An Unwanted Running Injury
The worst news for a runner is to be sidelined with injury. Running injuries are common due to the repeated striking of the feet, causing wear and tear. Tarsal tunnel syndrome is an often overlooked injury that, if left untreated, could limit movement. For severe cases, tarsal tunnel release surgery is the best way to treat this condition. While surgery can sound daunting, the right recovery routine can quickly have runners back in action.
Understanding your tarsal tunnel syndrome
Most people have heard of carpal tunnel syndrome that happens in the hands. But what is tarsal tunnel syndrome? Each foot contains the tarsal tunnel near the inner ankle. The tibial nerve passes through the tunnel, providing sensation to the bottom of the foot and toes. Inflammation of the tarsal tunnel causes compression of the tibial nerve. Pain, numbness, and tingling in the toes and bottom of the foot are common symptoms. Untreated tarsal tunnel syndrome can lead to weakness, repeat injuries, and reduced movement.
A much-needed release
Runners are at risk of developing tarsal tunnel syndrome due to repeated trauma or previous injuries. People with diabetes or arthritis are also at risk. Over time, the nerve can reduce feeling and even blood supply due to scarring. Conservative treatment options like rest, bracing, and pain medication can help, but chronic cases require surgery. With tarsal tunnel release, a surgeon makes incisions near the inner ankle. An endoscope goes into one cut to view the inflamed tissue. Other surgical tools enter the second incision. The surgeon can then remove some of the tarsal tunnel to give the tibial nerve more breathing room.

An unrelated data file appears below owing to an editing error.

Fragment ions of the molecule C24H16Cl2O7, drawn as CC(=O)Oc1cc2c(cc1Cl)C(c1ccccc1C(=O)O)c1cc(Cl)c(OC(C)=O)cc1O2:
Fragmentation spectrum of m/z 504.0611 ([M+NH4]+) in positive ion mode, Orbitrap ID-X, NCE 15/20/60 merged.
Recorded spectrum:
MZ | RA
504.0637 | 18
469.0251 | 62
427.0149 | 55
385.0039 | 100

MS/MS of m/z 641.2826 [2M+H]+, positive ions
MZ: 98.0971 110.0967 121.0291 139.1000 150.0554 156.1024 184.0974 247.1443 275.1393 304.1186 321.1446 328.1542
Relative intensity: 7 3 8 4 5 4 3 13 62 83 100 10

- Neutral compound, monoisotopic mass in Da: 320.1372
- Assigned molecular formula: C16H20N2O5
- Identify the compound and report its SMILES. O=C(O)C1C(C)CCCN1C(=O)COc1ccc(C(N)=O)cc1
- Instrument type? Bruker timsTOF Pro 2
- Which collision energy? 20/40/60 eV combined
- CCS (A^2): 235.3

It’s time for recovery
Tarsal tunnel release is an outpatient surgery, meaning the patient can leave the same day. After surgery, the patient starts the recovery process almost immediately. Recovery first starts with minimizing pain and caring for the incision. Minimally invasive surgery reduces the recovery time significantly. Doctors even allow light walking after 1 week. After that, however, the patient will need physical therapy to return to normal activities like running.
Ready to run?
Physical therapy helps strengthen the surrounding muscles and ligaments. The patient should perform the prescribed exercises both at home and with a physical therapist. On average, patients can resume full running after 4-6 weeks, depending on fitness levels. Even at the 6-week mark, doctors recommend patients move only short distances while closely monitoring pain. Over several months, running becomes less painful. Full, pain-free recovery takes about 6-12 months.
Don’t ignore your feet
Tarsal tunnel syndrome can cause limited movement if left untreated. For chronic conditions, surgery is the most effective option. Most athletes, runners, and weekend warriors with the condition are eager to move again. The surgery requires patience and physical therapy for a full recovery. In just a few short weeks, runners should be cleared to move short distances. Follow the instructions of both doctor and physical therapist to avoid any delays in recovery.